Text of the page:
Thomas Collins: Yes. It’s pretty staggering. But at the time that we were putting our system together, the Bioterrorism and Response Act mandated that we have a vulnerability assessment in place and report it to the EPA by September 2003. So we signed off on what we were able to put together at the time using existing technologies, and at the time I think analog was pretty much the standard, at least in the water utility area.
Karl Perman: Many electric utilities are working on implementing NERC, the North American Electric Reliability Corporation, Critical Infrastructure Protection Standards. These standards basically cover the fundamental security requirements for both cyber as well as physical security. The standards were created to better protect the bulk electric system.
Diane Ritchey: So it’s increasingly become a more regulated environment?
Karl Perman: Yes. And there are hefty fines if you don’t comply. NEARC has put out one fine schedule that can lead to as much as $1 million dollars per day per instance of non-compliance.
Diane Ritchey: And what are the biggest challenges in meeting those compliance standards? Is it money? Is it time? Is it both?
Karl Perman: Without going into specifics, in general, it is resources, because you are going from areas that were not regulated in the past to being regulated. So as you might imagine, it’s a new world.
Laura Stepanek: David, tell us about your challenges working with the Prairie Island Nuclear Generating Camp.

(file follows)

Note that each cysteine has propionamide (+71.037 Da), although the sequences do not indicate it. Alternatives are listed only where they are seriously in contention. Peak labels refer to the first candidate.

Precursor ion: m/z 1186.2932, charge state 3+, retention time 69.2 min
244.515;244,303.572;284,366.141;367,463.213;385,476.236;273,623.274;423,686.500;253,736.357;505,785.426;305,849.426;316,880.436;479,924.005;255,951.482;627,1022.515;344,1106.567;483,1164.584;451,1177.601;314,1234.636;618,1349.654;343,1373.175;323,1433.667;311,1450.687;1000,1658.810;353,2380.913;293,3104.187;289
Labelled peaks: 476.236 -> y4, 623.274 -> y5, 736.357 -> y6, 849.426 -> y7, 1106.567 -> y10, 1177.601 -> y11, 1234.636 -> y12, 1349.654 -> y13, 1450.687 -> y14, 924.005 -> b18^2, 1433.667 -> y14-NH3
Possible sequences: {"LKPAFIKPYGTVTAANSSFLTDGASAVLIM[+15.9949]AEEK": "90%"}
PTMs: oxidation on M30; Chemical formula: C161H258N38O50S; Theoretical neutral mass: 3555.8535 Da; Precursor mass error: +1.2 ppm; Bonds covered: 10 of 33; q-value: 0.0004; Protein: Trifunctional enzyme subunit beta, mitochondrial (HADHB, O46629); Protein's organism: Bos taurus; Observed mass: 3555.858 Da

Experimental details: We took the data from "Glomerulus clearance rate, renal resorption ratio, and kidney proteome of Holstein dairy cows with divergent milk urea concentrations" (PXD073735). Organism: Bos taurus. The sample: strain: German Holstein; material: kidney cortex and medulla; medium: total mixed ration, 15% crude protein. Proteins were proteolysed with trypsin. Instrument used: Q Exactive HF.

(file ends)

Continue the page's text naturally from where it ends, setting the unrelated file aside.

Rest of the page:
David Axt: Yes, it is. By the way, Karl, I feel your pain, so-to-speak. Because since 1979 there have been incremental increases in security requirements. So virtually everything that we do is regulated. The federal regulations specify that you have to be able to defend against this or that threat, and then it is up to us to find the particular upgrades.
We just finished a new code of federal regulation changes. While I can’t get into the specifics, I can say that we’re essentially putting in place physical security upgrades as a result of new terrorist scenarios.
Some of the other big changes for us include the number of hours that armed nuclear security officers can work at any given time. And cyber security is another change. It’s not true what you see in the movies, by the way — you cannot shut down the plant using the Internet! Cyber security for us essentially involves applying physical security to certain cyber resources here on site.
Laura Stepanek: Let’s hear from the integrators on this topic. I think they are going to obviously have a different perspective. Ed, what is your company’s role in this area of critical infrastructure protection?